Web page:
President Donald Trump signed an executive order on Sept. 13 aimed at aligning prescription drug prices with those found in other countries.
Under the new executive order, which replaces a version signed on July 24, Medicare would pay the same price for certain drugs covered under Part B and Part D as other countries pay, which the order refers to as the most-favored-nation price. The most-favored-nation price is the “lowest price, after adjusting for volume and differences in national gross domestic product, for a pharmaceutical product that the drug manufacturer sells in a member country of the Organization for Economic Co-operation and Development (OECD) that has a comparable per-capita gross domestic product.”
The Centers for Medicare and Medicaid Services will be required to undertake demonstrations to align prices for certain drugs in both Medicare Part B and Part D with prices for the same drugs in other countries. High-cost drugs and biological products covered under Part B will be included in the demonstration. Part D drugs with limited competition and high beneficiary out-of-pocket costs will also be included. The proposals will require rule-making.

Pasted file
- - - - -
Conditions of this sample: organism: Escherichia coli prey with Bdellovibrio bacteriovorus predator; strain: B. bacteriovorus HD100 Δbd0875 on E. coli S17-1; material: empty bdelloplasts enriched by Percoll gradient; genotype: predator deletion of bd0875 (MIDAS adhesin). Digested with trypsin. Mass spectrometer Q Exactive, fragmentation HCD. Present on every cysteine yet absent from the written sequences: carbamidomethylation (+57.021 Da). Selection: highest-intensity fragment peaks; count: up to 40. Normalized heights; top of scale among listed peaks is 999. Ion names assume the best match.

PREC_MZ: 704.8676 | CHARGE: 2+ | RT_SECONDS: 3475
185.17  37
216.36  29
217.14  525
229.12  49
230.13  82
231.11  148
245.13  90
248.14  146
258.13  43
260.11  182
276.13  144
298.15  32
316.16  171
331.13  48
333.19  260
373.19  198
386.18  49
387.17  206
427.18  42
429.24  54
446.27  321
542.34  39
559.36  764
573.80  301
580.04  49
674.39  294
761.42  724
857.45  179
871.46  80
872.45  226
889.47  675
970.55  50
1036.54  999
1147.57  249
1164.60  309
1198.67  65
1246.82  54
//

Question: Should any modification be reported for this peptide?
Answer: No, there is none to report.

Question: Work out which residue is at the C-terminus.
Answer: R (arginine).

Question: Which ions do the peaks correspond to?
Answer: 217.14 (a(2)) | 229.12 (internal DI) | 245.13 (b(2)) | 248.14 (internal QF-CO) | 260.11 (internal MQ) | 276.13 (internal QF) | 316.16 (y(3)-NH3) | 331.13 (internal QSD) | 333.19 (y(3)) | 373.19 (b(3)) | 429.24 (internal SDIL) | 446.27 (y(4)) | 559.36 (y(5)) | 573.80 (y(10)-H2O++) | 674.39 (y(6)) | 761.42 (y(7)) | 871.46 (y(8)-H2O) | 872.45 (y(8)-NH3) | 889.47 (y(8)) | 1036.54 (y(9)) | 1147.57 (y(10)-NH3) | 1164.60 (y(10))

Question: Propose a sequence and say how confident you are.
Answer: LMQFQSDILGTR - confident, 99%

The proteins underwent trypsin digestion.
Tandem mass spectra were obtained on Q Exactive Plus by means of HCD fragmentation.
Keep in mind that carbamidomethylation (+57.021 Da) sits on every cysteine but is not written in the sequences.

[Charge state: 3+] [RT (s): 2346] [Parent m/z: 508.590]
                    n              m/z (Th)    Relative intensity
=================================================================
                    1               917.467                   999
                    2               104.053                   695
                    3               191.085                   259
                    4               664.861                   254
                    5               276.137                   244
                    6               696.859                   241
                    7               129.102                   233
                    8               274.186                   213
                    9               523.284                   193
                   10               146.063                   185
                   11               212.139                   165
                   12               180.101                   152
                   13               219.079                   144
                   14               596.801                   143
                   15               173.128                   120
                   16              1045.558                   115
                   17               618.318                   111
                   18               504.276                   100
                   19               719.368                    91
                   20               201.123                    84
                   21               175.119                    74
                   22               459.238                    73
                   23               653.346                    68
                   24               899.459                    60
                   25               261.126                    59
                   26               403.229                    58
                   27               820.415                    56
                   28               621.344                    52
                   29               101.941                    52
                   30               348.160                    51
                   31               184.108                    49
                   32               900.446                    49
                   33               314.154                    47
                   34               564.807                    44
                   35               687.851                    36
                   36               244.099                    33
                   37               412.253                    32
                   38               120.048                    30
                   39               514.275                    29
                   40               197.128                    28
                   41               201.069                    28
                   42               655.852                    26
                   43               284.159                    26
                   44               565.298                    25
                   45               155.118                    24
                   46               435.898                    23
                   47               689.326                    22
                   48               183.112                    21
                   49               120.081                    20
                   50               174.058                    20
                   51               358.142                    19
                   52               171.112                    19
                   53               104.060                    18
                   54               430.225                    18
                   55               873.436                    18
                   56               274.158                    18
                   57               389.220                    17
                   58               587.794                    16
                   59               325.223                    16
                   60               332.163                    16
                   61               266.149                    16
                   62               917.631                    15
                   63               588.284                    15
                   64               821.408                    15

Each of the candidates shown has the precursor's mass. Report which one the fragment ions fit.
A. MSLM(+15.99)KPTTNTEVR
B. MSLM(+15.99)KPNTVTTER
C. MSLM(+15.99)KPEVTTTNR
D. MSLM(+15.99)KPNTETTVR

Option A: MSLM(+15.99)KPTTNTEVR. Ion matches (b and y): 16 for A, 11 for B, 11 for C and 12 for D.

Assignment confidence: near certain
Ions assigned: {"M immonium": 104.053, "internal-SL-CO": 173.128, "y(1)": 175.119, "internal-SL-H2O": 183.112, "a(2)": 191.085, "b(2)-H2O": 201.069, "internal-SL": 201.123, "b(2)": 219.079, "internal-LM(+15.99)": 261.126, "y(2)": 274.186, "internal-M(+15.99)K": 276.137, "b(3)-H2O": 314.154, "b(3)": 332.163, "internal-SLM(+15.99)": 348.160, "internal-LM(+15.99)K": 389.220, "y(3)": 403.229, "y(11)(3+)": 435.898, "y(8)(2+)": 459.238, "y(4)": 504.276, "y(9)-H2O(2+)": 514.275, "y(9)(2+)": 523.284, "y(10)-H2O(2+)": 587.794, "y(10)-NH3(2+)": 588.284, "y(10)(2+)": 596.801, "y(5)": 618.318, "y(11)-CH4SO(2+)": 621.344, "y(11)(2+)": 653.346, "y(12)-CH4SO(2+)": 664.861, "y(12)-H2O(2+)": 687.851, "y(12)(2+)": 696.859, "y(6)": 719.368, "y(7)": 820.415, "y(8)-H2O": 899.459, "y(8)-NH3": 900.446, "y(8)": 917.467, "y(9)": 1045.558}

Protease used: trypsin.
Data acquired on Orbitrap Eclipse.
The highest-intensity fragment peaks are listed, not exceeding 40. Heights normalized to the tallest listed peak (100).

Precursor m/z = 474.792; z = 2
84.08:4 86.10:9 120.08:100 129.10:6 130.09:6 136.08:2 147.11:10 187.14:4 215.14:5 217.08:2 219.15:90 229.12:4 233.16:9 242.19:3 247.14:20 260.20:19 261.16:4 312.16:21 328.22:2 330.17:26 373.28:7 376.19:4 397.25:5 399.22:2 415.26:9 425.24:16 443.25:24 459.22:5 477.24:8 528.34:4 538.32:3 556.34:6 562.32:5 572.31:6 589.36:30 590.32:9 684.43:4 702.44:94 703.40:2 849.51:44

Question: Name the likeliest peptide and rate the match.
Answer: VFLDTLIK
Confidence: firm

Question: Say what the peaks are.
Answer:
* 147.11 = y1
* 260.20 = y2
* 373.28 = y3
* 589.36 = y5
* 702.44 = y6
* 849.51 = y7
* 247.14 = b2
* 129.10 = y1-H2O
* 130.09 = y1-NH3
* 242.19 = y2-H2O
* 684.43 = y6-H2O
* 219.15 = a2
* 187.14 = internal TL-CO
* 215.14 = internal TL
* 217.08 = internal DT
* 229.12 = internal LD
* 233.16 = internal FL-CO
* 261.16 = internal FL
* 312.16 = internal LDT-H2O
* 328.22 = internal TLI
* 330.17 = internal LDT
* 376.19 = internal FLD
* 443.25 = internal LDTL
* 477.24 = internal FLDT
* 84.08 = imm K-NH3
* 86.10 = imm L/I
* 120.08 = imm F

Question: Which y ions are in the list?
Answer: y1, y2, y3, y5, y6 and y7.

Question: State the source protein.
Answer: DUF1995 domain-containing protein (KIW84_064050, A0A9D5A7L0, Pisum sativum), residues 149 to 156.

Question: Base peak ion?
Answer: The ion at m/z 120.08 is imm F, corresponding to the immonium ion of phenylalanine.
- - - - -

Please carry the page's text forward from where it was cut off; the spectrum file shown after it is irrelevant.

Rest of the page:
The International Pricing Index Model (IPI Model) for Medicare Part B Drugs proposed rule (Washington Highlights, Jan. 10, 2019) that focuses on prices for high-cost Part B drugs has been under review at the Office of Management and Budget for more than a year.